What Commit Messages Say about Developers and Test Automators
Commit messages say a lot about the developer or automated tester who writes them—or who doesn’t write them at all. Trivial on the surface, the presence and substance of a commit message can indicate how forward-thinking a person is, which may indicate bigger things about the code or the project itself.
One could infer that a person who writes a good commit message is thinking about the team at large and the future of the coding effort, which could mean that person is also striving to write clean, maintainable code. Writing well-formed commit messages is one of those little habits that helps build quality in from the ground up.
Commit messages are useful for a number of reasons. If you need to track down when a change was introduced, reading the commit log is easier than diffing the files to determine the changes there. If you forgot why you changed something, reading a commit message for the detailed reasoning brings you up to speed quickly, freeing your mind from having to store and recall such information.
In addition, writing the commit message helps your brain withdraw from code mode and see the bigger picture of what exactly you did or didn’t do, perhaps triggering a reminder of something you forgot to do. Commit messages are useful for the obvious reason that few of us work in isolation; other people need to understand how the code is evolving.
So what’s the recipe for a good commit message? A good commit message includes the issue number or issue url at the start, or at least the section of the application changed, if there is no issue number or url. A well-formed message describes the changes made to logic and behavior. It says, “Things used to work this way, but now they work a different way, and here’s why.”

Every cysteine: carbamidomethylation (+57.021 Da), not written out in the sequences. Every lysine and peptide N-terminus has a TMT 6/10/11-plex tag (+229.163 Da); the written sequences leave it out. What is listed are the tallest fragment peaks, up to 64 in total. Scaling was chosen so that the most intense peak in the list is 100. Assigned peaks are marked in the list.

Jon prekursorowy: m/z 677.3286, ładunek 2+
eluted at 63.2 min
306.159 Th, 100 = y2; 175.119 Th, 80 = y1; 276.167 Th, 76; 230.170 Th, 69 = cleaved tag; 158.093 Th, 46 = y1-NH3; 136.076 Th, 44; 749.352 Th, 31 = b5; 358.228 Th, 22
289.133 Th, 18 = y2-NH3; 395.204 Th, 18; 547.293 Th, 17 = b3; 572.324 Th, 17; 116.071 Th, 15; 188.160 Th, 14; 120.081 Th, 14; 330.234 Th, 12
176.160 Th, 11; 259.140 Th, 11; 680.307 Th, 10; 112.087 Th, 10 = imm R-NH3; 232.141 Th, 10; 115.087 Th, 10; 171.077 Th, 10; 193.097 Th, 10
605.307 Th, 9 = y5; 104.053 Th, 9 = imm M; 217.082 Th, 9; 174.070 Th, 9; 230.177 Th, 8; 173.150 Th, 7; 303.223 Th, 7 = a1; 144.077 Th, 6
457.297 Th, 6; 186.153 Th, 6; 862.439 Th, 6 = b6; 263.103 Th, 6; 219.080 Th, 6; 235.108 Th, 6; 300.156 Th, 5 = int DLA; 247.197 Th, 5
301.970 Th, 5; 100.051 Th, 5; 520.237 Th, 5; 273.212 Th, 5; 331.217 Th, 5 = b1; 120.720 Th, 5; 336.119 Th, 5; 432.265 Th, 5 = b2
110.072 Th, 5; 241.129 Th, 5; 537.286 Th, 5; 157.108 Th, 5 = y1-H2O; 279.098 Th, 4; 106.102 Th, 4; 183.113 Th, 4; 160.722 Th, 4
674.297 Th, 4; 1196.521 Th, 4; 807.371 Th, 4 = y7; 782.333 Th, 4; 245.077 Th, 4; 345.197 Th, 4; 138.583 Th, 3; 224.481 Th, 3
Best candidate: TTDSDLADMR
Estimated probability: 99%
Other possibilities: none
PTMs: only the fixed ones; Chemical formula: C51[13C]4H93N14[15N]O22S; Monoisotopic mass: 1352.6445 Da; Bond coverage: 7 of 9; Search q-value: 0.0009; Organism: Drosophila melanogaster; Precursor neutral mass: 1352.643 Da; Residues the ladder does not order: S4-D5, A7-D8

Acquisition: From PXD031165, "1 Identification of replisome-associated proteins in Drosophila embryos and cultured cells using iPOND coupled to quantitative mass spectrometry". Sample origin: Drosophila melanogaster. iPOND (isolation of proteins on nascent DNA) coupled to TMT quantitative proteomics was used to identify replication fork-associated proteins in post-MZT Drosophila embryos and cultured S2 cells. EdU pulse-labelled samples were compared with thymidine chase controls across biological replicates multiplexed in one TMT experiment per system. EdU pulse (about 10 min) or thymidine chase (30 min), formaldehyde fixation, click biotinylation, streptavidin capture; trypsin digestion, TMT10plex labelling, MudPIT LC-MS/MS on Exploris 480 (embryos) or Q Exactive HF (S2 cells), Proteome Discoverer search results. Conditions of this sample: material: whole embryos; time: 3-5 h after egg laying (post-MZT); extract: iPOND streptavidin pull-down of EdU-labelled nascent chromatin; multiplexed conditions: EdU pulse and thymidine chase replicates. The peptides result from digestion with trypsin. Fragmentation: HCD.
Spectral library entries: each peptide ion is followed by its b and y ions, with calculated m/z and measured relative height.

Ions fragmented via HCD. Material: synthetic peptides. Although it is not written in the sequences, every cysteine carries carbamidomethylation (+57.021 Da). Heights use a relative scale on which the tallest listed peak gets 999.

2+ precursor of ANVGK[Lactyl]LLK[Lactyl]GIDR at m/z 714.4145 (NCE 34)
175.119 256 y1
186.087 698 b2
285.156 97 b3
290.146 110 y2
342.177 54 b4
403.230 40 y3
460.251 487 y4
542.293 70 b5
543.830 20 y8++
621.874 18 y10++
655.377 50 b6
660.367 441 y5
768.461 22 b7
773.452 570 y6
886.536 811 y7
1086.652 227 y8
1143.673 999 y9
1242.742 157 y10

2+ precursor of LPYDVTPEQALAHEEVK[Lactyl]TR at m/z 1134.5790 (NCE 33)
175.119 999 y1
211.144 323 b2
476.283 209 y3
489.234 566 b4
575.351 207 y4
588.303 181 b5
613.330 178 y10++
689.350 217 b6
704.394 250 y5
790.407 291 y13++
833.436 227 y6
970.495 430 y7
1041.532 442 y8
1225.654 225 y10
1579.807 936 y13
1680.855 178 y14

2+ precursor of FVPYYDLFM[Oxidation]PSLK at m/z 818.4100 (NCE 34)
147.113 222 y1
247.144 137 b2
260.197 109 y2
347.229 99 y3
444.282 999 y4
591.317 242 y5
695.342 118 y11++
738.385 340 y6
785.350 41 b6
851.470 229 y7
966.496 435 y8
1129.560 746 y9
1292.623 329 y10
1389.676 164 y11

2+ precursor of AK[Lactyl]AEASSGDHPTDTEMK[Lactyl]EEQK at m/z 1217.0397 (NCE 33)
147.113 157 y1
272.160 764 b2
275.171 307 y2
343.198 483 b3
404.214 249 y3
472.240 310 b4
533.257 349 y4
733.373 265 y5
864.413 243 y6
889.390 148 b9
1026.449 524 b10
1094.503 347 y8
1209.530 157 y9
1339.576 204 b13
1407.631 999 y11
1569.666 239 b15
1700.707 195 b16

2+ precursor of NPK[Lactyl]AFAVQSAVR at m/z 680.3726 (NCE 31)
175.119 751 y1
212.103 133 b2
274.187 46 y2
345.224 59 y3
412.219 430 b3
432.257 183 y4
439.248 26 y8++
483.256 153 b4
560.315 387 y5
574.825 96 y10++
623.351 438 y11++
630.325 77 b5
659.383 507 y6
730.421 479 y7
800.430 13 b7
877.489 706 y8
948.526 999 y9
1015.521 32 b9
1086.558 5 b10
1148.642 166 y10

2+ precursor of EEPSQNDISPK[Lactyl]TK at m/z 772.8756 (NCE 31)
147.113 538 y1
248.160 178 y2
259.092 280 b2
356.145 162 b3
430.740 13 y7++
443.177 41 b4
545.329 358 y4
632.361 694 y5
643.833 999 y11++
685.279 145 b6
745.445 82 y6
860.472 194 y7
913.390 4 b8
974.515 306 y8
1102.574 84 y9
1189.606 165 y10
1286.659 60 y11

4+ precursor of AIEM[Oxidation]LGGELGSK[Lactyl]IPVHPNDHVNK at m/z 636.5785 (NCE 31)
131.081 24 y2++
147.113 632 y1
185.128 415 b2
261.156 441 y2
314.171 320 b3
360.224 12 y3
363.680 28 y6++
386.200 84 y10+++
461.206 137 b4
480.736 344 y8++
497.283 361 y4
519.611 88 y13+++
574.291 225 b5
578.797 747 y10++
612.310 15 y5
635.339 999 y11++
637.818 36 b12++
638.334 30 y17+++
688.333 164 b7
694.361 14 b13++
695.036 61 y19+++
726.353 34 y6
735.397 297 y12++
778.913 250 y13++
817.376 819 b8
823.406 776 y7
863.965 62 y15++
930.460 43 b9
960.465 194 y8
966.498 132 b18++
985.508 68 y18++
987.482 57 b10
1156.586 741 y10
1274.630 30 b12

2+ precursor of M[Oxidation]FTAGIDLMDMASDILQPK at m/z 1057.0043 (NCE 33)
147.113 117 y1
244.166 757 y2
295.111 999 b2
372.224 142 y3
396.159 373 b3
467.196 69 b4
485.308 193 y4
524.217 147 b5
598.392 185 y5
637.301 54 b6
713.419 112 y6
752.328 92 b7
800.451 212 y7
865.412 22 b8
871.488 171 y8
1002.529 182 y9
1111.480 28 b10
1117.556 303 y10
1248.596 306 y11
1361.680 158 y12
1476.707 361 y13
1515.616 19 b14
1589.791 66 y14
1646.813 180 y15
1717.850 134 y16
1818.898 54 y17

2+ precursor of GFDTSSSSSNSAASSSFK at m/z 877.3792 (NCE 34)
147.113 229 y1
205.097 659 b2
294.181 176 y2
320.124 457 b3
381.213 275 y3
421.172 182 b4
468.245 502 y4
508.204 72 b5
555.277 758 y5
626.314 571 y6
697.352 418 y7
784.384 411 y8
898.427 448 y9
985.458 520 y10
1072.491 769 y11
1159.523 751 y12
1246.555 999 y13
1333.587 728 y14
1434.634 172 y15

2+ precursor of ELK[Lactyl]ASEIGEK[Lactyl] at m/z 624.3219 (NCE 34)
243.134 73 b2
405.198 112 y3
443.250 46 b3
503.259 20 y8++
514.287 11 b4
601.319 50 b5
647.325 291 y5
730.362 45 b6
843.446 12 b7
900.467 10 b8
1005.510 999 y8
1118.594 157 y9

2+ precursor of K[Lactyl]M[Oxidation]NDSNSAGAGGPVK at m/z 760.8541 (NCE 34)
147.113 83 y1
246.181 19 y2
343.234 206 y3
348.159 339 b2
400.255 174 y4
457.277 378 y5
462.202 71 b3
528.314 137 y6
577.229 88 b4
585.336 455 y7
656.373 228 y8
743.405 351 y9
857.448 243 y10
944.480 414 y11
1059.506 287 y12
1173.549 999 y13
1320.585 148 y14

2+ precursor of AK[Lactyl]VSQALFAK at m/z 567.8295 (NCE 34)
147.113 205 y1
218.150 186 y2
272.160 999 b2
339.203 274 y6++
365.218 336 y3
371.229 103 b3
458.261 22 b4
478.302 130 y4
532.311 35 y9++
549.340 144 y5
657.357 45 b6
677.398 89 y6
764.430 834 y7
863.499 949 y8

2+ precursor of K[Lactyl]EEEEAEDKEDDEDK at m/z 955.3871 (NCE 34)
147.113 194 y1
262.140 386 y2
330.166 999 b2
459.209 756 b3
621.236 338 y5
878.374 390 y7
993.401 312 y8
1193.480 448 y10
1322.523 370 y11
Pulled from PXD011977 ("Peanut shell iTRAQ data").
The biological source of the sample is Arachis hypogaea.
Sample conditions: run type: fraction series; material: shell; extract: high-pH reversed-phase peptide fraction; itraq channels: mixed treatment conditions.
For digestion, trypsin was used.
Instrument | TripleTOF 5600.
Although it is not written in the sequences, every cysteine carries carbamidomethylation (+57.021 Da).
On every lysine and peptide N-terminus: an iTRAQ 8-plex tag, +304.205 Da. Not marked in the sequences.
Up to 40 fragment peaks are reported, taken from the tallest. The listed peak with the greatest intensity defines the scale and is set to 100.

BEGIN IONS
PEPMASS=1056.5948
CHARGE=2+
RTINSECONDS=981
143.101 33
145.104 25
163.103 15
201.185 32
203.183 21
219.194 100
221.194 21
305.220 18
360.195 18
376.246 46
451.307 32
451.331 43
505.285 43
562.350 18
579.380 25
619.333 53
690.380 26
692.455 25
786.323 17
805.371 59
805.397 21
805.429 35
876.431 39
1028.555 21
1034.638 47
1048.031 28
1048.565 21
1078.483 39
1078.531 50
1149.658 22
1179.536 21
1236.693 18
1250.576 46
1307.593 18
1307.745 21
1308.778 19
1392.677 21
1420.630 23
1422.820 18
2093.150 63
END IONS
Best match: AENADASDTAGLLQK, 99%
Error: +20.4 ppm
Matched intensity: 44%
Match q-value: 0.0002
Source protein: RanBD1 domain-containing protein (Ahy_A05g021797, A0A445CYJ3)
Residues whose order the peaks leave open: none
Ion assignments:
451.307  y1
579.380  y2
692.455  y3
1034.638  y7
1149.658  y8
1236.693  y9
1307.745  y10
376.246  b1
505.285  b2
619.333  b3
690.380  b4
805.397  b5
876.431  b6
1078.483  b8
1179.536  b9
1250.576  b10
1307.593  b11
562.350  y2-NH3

A good commit message may also indicate side effects of the change. Too many side effects may reveal a situation where a single commit is doing too many things and should have been committed in smaller chunks.
Keep in mind that good commit messages document change; after all, a commit is a change. They do not function like or replace code comments, which document the current state of the code and are another very useful item for building quality in. If you’re stating what the code does and why, that information would probably be useful for people looking at the code in the future, so that would make a good comment in the code itself.
Likewise, documenting how the code used to work wouldn’t make sense as a comment for someone reading the code down the road, but it does make sense for a commit message.
Taking a few extra minutes to thoughtfully document your changes is a practice that can make your life easier and add considerable value to your team.